The Defense Department announced recruiting and retention numbers for the 2011 fiscal year recently, stating that the Army National Guard intentionally achieved only 95 percent of its recruiting goal in order to stay within its authorized end strength.
“We missed our accessions mission last year due to better-than-anticipated retention and a little bit of an economy factor, but it was an intentional miss and not due to a lack of accessions,” said Col. Rob Porter, chief of the Army National Guard strength directorate.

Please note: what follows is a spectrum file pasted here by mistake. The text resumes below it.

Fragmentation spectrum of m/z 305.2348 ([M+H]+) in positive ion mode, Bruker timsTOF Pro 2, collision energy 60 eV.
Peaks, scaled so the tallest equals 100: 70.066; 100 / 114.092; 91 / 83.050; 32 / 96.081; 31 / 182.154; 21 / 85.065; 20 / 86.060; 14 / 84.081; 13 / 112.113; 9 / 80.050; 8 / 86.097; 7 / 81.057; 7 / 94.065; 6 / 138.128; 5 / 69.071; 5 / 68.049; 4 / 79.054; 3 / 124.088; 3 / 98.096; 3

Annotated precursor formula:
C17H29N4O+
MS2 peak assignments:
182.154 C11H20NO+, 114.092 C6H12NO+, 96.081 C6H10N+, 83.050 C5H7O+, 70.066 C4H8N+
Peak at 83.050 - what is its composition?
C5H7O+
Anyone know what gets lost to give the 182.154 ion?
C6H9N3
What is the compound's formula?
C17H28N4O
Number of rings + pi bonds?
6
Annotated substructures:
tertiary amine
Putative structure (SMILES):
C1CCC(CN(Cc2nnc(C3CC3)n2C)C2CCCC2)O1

Because of better-than-anticipated retention rates, “and a very low attrition rate, we were forced to have to cut back on our accessions in order to stay within our congressionally mandated end strength,” he said.
This means that the Army National Guard has more first-time recruits wanting to join and serve than it has slots for them to fill — and more of them want to stay in once they put on the uniform.
Porter said that 10 years ago there was a pretty even split between recruits coming into the Guard with prior military service and those without it.